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The cost of having a stroke

Can your clients afford to have a stroke? 

Strokes are one of the nation’s biggest killers and a leading cause of disability, with one Australian suffering a stroke every 10 minutes on average[1]. It might also come as a surprise that some 5,000 Australians under the age of 50 suffer a stroke every year[2]. That’s almost 100 younger people every week who are busy building careers and raising a family who have their lives turned upside down by what is commonly perceived to be an ‘older person’s disease’.

A stroke causes a section of the brain to die when a blood vessel supplying a particular area of the brain either develops a blockage or ruptures, leading to a loss in function that the area of the brain was controlling. Although some of these symptoms can improve with treatment, unfortunately in many cases the damage can be permanent. While not all strokes will necessarily have serious consequences, the statistics show that 65 per cent[3] of those living with a stroke also suffer a disability that impedes their ability to carry out the activities of daily living unassisted.

Initiating a conversation with your clients about adequate stroke cover could therefore prove to be one of the most valuable discussions for safeguarding their financial future. Having the right life insurance benefits such as income protection will ensure that, should the worst happen, your client can concentrate on recovery rather than having to worry about how to meet their basic living costs should they be one of the one in six Australians who suffer a stroke at some point in their lifetime.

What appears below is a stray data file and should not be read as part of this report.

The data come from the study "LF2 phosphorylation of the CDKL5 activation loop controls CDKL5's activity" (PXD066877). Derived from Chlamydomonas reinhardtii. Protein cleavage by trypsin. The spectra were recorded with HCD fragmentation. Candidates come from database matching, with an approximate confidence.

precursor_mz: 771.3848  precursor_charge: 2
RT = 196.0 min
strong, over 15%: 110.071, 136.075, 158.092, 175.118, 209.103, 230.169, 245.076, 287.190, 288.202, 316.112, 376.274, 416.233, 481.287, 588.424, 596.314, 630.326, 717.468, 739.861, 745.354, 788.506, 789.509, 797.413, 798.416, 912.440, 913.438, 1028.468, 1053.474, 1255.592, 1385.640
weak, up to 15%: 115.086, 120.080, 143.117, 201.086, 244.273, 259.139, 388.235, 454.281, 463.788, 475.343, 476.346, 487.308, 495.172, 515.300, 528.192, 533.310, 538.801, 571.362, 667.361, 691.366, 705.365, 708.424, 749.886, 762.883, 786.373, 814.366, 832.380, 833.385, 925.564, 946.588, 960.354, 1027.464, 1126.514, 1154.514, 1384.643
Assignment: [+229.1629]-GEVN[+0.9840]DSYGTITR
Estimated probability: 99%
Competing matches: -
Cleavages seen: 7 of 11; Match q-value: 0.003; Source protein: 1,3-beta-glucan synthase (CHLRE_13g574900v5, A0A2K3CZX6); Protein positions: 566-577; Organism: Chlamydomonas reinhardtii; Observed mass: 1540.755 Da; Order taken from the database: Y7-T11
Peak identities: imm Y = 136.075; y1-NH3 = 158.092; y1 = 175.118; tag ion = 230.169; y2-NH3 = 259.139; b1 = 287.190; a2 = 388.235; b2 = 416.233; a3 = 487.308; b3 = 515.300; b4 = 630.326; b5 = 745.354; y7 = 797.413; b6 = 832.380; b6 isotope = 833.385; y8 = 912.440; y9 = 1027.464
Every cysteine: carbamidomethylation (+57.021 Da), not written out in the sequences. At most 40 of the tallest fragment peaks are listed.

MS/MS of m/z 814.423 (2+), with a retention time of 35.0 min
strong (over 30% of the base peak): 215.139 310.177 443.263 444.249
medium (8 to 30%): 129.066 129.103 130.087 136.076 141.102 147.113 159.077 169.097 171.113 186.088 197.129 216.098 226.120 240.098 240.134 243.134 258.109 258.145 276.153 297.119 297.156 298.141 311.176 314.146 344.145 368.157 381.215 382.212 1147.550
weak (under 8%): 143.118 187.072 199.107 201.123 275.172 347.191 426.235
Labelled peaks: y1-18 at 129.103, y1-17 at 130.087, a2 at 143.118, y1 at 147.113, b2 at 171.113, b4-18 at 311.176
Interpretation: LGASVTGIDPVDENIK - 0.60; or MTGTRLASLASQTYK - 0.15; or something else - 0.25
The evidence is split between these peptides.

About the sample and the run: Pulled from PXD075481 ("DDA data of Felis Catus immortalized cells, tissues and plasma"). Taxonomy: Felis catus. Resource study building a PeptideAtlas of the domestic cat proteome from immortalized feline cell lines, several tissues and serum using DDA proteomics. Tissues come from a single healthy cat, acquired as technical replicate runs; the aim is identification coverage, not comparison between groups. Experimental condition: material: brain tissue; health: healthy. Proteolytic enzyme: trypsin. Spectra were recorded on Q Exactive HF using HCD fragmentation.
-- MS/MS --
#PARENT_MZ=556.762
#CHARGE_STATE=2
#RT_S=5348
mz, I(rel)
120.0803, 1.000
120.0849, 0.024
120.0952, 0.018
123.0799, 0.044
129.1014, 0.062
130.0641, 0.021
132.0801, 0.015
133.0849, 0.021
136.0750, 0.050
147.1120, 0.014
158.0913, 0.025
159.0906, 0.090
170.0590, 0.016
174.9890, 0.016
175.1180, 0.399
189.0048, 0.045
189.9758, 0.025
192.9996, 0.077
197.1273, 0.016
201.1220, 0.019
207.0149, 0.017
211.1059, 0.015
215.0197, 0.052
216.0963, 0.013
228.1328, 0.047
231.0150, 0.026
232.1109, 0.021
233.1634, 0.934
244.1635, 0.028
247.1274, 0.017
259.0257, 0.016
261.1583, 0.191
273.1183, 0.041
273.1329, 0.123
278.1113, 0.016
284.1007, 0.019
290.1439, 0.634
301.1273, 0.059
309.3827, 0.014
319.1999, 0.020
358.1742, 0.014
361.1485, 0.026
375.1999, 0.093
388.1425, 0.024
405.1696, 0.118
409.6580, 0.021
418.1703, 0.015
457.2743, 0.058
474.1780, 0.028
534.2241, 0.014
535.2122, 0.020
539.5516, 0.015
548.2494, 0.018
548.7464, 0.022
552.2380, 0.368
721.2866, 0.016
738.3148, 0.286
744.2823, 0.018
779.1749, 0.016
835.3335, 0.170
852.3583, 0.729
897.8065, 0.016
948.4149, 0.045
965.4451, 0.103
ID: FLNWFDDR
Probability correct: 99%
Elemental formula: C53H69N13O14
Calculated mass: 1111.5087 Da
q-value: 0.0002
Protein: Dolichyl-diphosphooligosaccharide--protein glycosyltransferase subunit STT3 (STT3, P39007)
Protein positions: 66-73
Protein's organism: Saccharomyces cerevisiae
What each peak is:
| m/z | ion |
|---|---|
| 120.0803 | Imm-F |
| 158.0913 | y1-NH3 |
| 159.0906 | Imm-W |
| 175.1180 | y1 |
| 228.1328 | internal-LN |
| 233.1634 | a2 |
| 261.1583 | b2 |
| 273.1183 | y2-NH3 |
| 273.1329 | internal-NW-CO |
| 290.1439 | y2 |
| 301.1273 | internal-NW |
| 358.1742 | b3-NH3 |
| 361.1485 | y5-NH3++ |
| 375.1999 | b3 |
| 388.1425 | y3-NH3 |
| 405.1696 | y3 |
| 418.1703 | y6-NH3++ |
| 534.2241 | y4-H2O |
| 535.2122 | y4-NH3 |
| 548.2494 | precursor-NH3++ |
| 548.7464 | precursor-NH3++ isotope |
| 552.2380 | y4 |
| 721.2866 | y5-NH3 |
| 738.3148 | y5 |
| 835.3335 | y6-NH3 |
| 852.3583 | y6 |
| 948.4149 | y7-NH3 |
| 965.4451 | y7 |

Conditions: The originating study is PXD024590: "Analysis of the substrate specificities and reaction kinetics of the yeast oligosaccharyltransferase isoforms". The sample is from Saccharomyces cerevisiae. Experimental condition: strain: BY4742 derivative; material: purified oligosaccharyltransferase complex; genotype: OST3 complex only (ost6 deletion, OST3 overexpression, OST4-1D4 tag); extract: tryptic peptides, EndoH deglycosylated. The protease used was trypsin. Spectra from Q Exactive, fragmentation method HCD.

According to Deloitte Access Economics, every stroke costs the individual and community on average $129,199 [4] per person. This speaks to the huge cost for individuals to cover, which is amplified when you consider the impact a stroke may have on their ability to work and therefore earn an income. For advisers, it’s important to consider that stroke sufferers, and in particular younger stroke sufferers, are usually faced with having to cover their standard living expenses, such as mortgage payments, school fees and groceries, as well as these stroke-related costs. These expenses can include gap fees for speech, exercise and thrombolytic therapy, neuropsychologists, haematologists, physiotherapy, psychotherapy, occupational therapy, dietary advice, surgeries, home carers, medication, medical equipment and home modifications.

As a stroke can permanently affect an individual’s mobility and cognitive processes, it can often be difficult for stroke sufferers who are of working age to resume their previous careers. Two-thirds of stroke survivors also end up suffering a disability, which can cut a career short. Of those who do return to work, many find they have reduced capacity, and when a spouse has to assume a carer role, the financial impact can be amplified dramatically. This can be especially challenging for working age people who may be paying off a mortgage, raising children and who don’t necessarily have a large pool of capital available to maintain their family’s lifestyle in the event they have a stroke.